benioffLev is a very self-conscious Jewish teenager living in Leningrad during World War II, trying his hardest to stay alive. When he gets arrested for looting the body of a German pilot, he finds himself stuck in a jail cell with Kolya, a twenty two year old Slavic deserter and aspiring novelist. Rather than being killed for their crimes, they are given a special assignment instead: the Colonel’s daughter is having a wedding in a few days, and she wants a wedding cake. So begins Lev and Kolya’s mission to find a dozen eggs to bake the Colonel a cake and spare their lives.

As ridiculous as the premise sounds, I was genuinely surprised at how much I enjoyed this book. Filled with dark humor, the relationship between Lev, a shy, awkward, teen, and the confident and cocky Kolya never ceased to be entertaining. Benioff communicates the horrors of war in a way that made me feel like I was laughing at all the wrong moments. For example, when he states that cannibals go for the buttocks first because that’s where you can make the best patties from. Horrifying, yet funny. Lev and Kolya’s misadventures provided a lighthearted story that is layered on top of a more dark and depressing narrative.

I typically have issues with books about Russia, mostly because the words are hard to pronounce and I had a bad experience with “One Day in the Life of Ivan Denisovich” in high school. However, Benioff provides an accurate picture of life in Russia while keeping things interesting enough to want me to keep reading. All in all a pretty solid piece of historical fiction with enough humor to keep me going, not too much romantic fluff, and characters I felt I could relate to on a personal level.

4/5

 

“The Handmaid’s Tale” by Margaret Atwood

We are simply going to ignore the fact that I haven’t posted a review since February.

atwoodIf you haven’t read “The Handmaid’s Tale” by Margaret Atwood, stop everything you’re doing and go read it. I’m serious. I love this book. This is my second time reading the dystopian novel, and it was just as good as the first. Written in 1985, “The Handmaid’s Tale” isn’t exactly hot off the presses, but a surprising amount of people I know haven’t heard of it. Now you don’t have an excuse.

Atwood’s novel takes place in the totalitarian Republic of Gilead in the near-future. Society as we know it has collapsed and a new military has taken over, fueled by extreme religious motives that begin integrating their way into society slowly, at first, and then flipping the world upside down. In this new society, women are expected to go back to their original biblical purpose of existing only to be at the disposal of men. In this new society, women have been made barren from chemicals in the air, nuclear disasters, and sexually transmitted diseases, so those who have the ability to conceive are collected and re-educated into Handmaids, who will repopulate the Republic of Gilead. Those unable to conceive are declared Unwomen and sent away. Those who are lucky are made Wives of Commanders, but they are few and far between.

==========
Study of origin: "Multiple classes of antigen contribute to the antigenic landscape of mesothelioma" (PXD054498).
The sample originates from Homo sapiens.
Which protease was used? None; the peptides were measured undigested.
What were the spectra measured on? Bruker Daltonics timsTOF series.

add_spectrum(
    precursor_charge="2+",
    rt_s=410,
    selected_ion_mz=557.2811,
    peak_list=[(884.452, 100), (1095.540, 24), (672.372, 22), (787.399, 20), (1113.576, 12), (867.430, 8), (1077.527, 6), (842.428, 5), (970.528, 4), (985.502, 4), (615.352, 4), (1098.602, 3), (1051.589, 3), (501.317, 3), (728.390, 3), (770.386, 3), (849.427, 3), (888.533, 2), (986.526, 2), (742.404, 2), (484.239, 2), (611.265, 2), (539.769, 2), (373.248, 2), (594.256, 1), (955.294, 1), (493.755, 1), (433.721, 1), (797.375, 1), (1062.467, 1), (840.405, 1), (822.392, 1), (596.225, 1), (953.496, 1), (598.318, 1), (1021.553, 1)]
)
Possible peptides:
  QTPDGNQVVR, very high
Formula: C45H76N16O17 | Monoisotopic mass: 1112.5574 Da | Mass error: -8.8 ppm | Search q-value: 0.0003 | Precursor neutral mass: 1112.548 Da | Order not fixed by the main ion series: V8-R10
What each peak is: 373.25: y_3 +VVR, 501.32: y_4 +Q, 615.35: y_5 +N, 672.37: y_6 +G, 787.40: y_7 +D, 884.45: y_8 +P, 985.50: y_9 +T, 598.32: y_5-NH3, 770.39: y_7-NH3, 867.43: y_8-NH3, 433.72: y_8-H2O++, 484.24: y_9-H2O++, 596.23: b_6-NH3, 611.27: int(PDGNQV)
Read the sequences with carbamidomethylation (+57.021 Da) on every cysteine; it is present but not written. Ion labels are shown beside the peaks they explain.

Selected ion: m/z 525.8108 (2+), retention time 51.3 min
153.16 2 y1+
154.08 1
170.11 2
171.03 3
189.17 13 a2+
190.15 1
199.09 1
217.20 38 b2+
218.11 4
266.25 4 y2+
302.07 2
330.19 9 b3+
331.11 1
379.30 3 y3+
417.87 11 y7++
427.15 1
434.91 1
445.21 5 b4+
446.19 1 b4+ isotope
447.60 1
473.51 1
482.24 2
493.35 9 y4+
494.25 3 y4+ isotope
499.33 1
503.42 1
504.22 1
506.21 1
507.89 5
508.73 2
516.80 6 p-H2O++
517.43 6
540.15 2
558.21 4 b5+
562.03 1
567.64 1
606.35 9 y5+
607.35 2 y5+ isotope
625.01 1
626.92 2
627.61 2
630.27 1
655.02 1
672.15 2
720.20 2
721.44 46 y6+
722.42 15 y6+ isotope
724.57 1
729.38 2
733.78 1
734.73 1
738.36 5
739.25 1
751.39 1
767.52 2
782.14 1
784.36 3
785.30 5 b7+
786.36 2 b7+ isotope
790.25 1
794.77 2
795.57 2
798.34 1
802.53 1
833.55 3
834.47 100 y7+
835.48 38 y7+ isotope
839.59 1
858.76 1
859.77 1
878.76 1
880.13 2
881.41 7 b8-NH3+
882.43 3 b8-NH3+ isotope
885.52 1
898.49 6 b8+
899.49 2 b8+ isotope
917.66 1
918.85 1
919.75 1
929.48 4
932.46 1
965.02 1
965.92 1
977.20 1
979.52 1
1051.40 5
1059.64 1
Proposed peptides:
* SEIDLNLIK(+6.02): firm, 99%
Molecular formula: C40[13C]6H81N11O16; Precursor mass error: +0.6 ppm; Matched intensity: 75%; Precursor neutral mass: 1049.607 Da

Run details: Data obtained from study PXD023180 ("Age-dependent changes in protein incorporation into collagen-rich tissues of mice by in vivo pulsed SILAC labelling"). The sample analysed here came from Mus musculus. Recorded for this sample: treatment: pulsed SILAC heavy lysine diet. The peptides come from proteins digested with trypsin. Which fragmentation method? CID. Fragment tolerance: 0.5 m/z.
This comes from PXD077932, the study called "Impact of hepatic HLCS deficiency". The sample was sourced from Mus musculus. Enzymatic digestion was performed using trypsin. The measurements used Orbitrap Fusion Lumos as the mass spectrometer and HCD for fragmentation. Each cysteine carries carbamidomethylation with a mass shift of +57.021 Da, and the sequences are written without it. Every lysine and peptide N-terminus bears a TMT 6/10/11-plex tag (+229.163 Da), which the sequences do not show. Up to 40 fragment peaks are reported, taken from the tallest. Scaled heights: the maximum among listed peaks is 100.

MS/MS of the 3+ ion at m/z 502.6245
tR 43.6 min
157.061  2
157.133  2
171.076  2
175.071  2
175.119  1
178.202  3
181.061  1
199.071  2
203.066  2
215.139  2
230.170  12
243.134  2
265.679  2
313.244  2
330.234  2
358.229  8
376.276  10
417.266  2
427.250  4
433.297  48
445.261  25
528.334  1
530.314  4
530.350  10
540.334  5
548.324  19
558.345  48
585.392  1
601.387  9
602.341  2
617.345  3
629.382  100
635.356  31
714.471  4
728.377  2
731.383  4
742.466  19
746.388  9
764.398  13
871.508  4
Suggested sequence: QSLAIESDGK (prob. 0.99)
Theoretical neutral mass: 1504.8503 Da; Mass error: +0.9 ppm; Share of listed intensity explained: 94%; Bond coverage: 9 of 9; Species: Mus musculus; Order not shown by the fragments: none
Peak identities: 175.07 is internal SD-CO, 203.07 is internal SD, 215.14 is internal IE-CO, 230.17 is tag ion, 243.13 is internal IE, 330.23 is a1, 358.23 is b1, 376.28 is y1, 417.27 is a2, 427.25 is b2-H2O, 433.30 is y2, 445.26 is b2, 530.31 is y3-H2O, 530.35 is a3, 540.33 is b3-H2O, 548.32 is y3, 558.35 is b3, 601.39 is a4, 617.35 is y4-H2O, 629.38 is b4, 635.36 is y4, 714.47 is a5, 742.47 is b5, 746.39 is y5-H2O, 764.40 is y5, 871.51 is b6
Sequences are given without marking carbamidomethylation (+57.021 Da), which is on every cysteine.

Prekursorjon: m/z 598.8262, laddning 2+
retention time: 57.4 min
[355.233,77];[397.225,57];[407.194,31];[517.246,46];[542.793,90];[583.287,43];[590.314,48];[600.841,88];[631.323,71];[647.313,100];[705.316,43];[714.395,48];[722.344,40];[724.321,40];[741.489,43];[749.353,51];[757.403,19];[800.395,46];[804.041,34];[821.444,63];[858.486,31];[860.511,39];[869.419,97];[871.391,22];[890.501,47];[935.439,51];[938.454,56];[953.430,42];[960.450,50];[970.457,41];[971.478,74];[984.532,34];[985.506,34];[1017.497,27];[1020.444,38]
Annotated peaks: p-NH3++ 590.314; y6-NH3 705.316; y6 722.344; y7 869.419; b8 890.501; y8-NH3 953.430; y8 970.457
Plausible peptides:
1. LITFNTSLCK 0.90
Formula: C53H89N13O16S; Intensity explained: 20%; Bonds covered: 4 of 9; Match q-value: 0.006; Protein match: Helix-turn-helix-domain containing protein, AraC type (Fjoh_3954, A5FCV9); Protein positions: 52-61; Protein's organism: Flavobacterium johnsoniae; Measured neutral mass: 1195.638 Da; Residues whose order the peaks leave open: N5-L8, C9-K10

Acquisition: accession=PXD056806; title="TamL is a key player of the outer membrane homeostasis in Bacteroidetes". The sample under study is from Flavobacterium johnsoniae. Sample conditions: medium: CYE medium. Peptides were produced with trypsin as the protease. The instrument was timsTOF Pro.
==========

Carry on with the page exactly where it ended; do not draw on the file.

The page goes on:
Offred, a Handmaid and our narrator and protagonist, exists for one sole purpose: to conceive. She lives under the control of her Commander and once monthly endures his visits in hopes she may become pregnant and avoid being declared an Unwoman. Like all handmaids, she is forced to wear long red dresses and white winged habits that block her vision and prevent her from seeing her surroundings in her cruel world. She lives a life in which she has no rights. Her name is not even her own, literally meaning Of Fred, taking the name of her Commander.

As we learn about Offred’s world and life in Gilead, we discover that this frightening dystopia is not far off from the present. Offred remembers a time where she had her own family, her own job, and a happy life where women were equal to men.

While many might think that this book sounds a little too far-fetched and feminist to be taken seriously, for me it shows just how quickly things can really go south. In a matter of a few years, everything Offred knows is taken from her and her life is completely changed. While the premise might sound impossible to those of us living the privileged life in the Western world, Atwood makes a point to keep things real by ensuring that all the events that have happened in the Republic of Gilead have also happened, at some point, in real life. If you’re looking for a good read that’s beautifully written and a bit of a reality check, “The Handmaid’s Tale” is definitely for you.

4.5/5